Males in Beauty & Aesthetics: Are we stuck in the dark ages?
On many an occasion, we have had clients hang up the phone or even question if they called the right business when they are met with a male answering the phone; or worse be so stunned that a male was on reception that they literally left in a huff.
Many seem entirely comfortable with a male doctor but question a male in any other aspect of the business. Are we as a society still stuck in the dark ages?
Over the past two decades of being in the industry, some of my best bosses were male. Of late I have encountered male therapists, and educated many male laser specialists. As the industry matures into a science-led aesthetic beauty sector with new educational pathways for entering the industry that bypasses traditional beauty treatments, men coming into the industry is only going to grow. If there was ever a time that the industry needed to update its thinking, it is now.
We have an exceptional number of male clients. Gone are the days of the Neanderthal man who would only darken the door of a salon or clinic to purchase a voucher for his loved one.
For years I have claimed to have almost as many male clients as female. However, in recent times it is now on par. With concerns such as rosacea, acne, pigmentation, scars, premature ageing, or a man just in need of some TLC like the rest of us, why does it still appear strange to others that they too have treatments?
Every time I have a new male client darken the door at Zest, I inform them that they are not alone. This is typically confirmed when the leave reception and cross over with yet again another of the male species.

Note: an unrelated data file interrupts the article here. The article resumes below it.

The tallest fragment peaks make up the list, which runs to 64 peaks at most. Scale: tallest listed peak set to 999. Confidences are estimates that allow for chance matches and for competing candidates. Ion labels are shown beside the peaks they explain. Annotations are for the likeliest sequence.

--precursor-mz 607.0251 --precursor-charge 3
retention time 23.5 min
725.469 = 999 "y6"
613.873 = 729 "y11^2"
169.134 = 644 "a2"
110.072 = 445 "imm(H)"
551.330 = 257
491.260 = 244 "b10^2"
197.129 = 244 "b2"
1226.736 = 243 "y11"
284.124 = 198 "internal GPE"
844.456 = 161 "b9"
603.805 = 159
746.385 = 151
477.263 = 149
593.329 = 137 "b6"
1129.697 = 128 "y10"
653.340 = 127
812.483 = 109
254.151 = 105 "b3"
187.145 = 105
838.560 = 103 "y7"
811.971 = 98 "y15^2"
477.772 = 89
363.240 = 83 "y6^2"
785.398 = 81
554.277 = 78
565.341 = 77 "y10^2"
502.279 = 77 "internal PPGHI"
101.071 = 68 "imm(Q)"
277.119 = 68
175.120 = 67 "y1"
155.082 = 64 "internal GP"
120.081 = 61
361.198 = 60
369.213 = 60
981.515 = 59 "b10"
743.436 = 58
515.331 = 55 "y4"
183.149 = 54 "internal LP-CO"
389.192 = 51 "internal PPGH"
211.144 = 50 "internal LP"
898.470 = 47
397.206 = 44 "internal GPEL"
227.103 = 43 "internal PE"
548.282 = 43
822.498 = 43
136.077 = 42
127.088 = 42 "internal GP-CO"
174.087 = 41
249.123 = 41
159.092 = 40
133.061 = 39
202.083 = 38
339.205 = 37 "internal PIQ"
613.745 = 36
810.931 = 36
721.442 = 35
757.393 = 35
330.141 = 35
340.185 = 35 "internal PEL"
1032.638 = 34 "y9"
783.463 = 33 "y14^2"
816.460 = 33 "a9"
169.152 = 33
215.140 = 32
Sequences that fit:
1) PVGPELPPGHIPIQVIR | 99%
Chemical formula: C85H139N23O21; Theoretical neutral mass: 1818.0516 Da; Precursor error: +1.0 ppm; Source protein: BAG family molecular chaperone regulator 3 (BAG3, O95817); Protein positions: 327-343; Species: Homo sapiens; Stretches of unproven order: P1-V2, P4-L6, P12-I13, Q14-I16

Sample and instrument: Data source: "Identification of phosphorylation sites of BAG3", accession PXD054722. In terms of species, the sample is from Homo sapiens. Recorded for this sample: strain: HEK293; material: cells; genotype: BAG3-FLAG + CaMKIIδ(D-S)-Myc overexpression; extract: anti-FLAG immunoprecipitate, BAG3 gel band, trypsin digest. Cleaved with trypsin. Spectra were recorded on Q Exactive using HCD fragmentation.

Men make fantastic clients. They genuinely listen, want to learn more, take on advice and tend to stick to a treatment program perfectly. In the treatment room, men tend to talk more, sometimes in a way to feel more comfortable and sometimes genuinely ‘having the chats'.
In the workplace environment, the presence of men alter the dynamics. It is a known fact that too many females can welcome an undesirable vibe. In the hair, beauty and aesthetic industry females are the majority. This can be daunting to men wanting to step into the industry, visit as a client or manage a business. It's great to see strong, confident, powerful women but when that transfers as sexism and bullying of men, it is not acceptable. I have witnessed powerful women belittle men, talk to men as if they know nothing and outright bully men in a sexist manner. If the shoe were on the other foot, this would be broadcast from the hilltops, in every form of media, social media and water cooler conversation.
Reverting back to male grooming again, typical male grooming consists of beard trims, hot towel shaves, unibrow management and back waxes. However, many of my male clients have treatments such as peels, micro needling, IPL, laser and anti-wrinkle injections. Couples coming in for ‘his and her' procedures is something lovely to see, as well as sharing homecare products, although sometimes this ends in domestics over who is overusing the cleanser in the shower!
I would predict in the coming years we will see clinics that go out of their way to make men more welcome, dare I say male-only clinics. It might even be fair to predict, as in a few other countries, we are starting to see male-centric medical aesthetic clinics.
So I ask of all women to accept men in every aspect of this industry, and I guarantee it will be a more rewarding and more harmonious place for all.
Emma Ryall is the proprietor of Aesthetic Training Academy Ireland (ATAI) and Zest Skin Clinic located in Swords, Co. Dublin.